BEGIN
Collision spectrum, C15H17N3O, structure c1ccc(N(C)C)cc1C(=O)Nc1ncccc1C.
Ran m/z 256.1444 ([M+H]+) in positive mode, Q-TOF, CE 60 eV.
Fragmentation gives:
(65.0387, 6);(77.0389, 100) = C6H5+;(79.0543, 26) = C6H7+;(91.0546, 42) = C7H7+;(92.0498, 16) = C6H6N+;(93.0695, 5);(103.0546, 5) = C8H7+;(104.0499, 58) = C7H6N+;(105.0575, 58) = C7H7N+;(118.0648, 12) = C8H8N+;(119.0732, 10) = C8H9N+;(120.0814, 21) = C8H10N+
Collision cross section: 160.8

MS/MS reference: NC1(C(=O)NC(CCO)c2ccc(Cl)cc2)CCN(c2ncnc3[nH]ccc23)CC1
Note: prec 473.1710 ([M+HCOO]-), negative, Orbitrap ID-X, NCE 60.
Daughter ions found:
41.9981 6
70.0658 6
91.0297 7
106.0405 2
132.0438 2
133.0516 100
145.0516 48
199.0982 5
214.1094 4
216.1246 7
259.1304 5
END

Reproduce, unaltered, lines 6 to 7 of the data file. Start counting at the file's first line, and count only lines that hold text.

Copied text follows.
MS/MS reference: NC1(C(=O)NC(CCO)c2ccc(Cl)cc2)CCN(c2ncnc3[nH]ccc23)CC1
Note: prec 473.1710 ([M+HCOO]-), negative, Orbitrap ID-X, NCE 60.